Childcare minister calls for business rate relief for nurseries

Be the first to comment

Local authorities will be given a financial incentive to encourage them to offer business rate relief to nurseries.


Most nurseries do not qualify for business rate relief, because their rateable value is toohigh

The National Day Nurseries Association has highlighted the burden that business rates place on settings and has long campaigned for them to be made exempt and given 100 per cent relief from business rates.

In response to calls from the sector, childcare minister Sam Gyimah has asked the Department for Communities and Local Government to write to councils urging them to offer business rate relief to nurseries (see letter below).

For those councils that offer this to nurseries, central Government will meet 50 per cent of the costs involved.

Mr Gyimah is also calling for closer working between early years leaders and their financial colleagues in local authorities.

Voluntary sector and maintained early years settings benefit from relief and exemptions, but private nurseries do not, unless they are eligible for a discount under the small business rate relief scheme in England.

To qualify businesses must only occupy one property and it must have a rateable value below £12,000.

However, most nurseries are unable to benefit from small business rate relief, as their average rateable value is £30,000. According to the NDNA the average business rates bill is £15,841.

In a speech at a parliamentary reception held by the NDNA later today (14 January) to launch the association’s annual nursery survey, Mr Gyimah will say that the Government is ‘toughening up on local authorities’ and asking them to support settings.

The childcare minister is also urging local authorities to pass on funding to nurseries promptly, in response to the survey’s findings that 37 per cent of nurseries have to wait for nearly a month or more for early education funding.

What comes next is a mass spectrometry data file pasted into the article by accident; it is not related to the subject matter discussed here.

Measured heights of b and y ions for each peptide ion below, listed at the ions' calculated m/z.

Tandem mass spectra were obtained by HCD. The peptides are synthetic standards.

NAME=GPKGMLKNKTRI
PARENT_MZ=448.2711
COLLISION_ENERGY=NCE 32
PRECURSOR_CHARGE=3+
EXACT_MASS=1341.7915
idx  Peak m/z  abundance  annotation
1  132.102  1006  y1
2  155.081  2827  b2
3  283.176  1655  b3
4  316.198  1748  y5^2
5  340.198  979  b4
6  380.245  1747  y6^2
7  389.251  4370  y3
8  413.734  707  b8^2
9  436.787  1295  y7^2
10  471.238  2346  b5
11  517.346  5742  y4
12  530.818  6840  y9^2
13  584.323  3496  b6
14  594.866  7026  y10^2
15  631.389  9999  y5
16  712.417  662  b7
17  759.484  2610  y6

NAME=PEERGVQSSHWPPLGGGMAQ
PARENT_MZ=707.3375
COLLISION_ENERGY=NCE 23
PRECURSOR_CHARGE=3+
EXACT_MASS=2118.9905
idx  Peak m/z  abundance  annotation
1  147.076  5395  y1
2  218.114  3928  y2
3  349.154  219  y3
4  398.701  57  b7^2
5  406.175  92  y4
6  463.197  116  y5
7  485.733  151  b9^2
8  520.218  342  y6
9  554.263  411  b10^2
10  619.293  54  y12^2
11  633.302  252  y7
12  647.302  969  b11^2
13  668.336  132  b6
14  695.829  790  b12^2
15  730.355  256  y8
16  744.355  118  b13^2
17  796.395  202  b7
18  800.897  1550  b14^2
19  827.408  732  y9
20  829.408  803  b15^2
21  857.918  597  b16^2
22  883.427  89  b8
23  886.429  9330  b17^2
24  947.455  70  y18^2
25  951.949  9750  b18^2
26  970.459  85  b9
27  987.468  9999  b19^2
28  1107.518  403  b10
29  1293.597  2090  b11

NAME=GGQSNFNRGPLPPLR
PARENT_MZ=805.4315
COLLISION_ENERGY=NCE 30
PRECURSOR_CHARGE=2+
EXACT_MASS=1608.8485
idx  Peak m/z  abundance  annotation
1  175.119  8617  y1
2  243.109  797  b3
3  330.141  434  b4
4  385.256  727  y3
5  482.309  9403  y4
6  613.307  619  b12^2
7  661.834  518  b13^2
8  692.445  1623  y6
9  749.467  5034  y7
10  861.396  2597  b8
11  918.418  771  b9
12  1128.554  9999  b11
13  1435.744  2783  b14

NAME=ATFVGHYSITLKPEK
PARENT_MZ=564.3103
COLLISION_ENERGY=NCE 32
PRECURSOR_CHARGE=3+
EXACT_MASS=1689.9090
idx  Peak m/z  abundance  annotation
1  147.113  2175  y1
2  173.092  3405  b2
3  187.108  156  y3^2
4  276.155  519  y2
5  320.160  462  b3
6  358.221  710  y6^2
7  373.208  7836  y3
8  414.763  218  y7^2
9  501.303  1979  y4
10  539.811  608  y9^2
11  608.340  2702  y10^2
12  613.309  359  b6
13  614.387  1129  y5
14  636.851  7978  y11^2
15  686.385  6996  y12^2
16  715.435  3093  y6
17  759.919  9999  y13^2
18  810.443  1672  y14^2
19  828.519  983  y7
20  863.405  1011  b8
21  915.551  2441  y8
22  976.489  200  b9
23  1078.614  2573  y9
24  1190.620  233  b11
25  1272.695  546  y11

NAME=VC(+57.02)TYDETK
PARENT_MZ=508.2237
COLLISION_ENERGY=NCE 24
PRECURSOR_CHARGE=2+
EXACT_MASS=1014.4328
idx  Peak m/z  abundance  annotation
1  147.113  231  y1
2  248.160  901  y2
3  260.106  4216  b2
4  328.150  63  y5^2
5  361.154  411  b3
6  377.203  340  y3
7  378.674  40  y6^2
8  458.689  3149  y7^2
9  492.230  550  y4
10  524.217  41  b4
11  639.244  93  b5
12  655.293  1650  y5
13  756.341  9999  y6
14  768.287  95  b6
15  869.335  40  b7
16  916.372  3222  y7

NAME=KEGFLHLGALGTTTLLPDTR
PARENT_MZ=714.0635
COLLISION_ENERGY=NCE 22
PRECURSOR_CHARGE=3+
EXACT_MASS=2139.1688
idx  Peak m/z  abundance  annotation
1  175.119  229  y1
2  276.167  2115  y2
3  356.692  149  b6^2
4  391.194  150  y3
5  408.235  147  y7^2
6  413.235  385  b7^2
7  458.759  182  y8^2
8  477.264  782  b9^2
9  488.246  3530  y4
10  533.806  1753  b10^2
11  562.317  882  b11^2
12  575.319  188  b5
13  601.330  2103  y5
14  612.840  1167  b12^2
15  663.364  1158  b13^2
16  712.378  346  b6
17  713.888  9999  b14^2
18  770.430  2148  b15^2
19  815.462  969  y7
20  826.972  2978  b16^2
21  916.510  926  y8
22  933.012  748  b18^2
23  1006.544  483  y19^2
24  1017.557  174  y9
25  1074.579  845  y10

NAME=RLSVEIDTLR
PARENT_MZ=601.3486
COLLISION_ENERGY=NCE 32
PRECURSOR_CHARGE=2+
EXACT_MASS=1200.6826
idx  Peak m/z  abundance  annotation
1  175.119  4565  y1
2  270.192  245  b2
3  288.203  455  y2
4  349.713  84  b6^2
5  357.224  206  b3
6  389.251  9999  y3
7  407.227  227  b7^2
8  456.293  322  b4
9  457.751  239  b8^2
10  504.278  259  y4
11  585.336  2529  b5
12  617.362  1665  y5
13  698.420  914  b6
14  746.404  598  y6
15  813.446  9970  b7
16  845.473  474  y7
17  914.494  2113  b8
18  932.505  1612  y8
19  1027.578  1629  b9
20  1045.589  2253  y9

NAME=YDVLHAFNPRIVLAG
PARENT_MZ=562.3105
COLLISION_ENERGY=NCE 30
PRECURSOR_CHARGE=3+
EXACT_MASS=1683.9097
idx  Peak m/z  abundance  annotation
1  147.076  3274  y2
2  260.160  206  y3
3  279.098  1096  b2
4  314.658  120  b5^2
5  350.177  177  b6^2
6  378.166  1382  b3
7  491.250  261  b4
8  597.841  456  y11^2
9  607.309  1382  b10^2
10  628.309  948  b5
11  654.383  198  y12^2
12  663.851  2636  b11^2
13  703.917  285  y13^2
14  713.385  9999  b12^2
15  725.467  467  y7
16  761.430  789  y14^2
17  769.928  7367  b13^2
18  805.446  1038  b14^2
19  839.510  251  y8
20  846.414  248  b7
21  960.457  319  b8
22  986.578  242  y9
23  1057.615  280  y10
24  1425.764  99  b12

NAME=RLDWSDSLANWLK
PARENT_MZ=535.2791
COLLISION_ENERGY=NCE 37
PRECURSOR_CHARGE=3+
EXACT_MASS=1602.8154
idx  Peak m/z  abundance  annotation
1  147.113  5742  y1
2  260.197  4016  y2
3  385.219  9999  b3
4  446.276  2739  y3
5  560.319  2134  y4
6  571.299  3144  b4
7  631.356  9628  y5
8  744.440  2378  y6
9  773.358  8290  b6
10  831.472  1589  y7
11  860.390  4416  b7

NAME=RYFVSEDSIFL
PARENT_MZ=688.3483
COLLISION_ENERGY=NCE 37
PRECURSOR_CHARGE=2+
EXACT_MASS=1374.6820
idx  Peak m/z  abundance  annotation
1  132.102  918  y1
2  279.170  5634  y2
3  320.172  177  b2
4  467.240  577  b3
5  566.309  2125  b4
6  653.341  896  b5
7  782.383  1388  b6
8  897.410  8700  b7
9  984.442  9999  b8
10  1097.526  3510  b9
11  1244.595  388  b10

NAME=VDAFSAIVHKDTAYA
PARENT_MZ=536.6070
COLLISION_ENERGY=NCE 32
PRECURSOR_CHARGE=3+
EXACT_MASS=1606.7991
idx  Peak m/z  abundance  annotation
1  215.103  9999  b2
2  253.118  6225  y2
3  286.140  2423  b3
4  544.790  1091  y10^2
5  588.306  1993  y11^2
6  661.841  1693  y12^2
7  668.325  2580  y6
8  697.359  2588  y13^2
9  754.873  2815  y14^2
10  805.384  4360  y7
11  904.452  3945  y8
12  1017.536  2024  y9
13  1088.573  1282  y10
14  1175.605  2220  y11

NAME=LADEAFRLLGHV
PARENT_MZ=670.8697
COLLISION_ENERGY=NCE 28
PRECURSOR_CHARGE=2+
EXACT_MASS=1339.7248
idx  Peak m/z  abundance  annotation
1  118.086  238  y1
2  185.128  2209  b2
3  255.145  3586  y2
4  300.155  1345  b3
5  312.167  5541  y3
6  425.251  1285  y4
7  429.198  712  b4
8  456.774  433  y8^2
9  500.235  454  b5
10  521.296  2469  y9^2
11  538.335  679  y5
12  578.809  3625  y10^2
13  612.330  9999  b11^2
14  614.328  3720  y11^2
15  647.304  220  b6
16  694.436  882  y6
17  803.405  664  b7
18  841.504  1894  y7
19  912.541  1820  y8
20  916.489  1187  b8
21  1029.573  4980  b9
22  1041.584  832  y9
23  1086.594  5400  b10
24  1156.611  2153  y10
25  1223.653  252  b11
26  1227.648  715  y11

Mr Gyimah will say, ‘Regulation requires nurseries to have certain sized premises, which can be relative to the size of their business, and I’ve been considering what I can do to help.

‘So I’m pleased to be able to say that the government is, quite rightly, toughening up on local authorities.

‘Today, at my request, DCLG will be writing to all councils reminding them of the importance of prompt payment to you and your businesses. I’ll also be urging them to work closely with you – to understand your business models and how they could provide further support.

‘The letter will also remind your local authorities how valuable it is apply business rates relief to nurseries – to help you out and encourage our growing and thriving sector. For councils that give this discount, central government will meet 50 per cent of the costs involved.

‘And I’ll also be writing personally to our early years contacts in councils – I want them to get talking to their finance colleagues, working together to deliver the best service to nurseries in their area.

‘And I urge you to get talking to your local authorities too. Write to them yourselves, as I’ll be doing, and explain why business rates relief would make such a difference to your businesses.’

Local authorities have the flexibility to offer local discounts to businesses.

Commenting on the plan, Claire Schofield, director of membership, policy and communications at NDNA, said, ‘It’s a welcome step and we would encourage local authorities to offer discounted business rates to nurseries, recognising the contribution they make to children’s education and the local economy.’

NDNA also said that it hoped that in future business rate relief for nurseries could be applied by central Government on a nationwide basis.


The letter from the DCLG urges local authorities to consider using their business rates local discounts powers to support access to high quality childcare provision.

It says, 'The Government believes the provision of high quality childcare is crucial to stopping development gaps emerging and ensuring all children get the best start in life.

'Good childcare provision can also help aid economic growth.

'We would therefore encourage authorities to consider using their powers to provide relief to childcare providers where there is a clear community benefit, such as where it would help with narrowing the gap, school readiness, or maternal employment. We would also like to remind authorities that central Government funds 50% of the cost of any local discount granted.'

blog comments powered by Disqus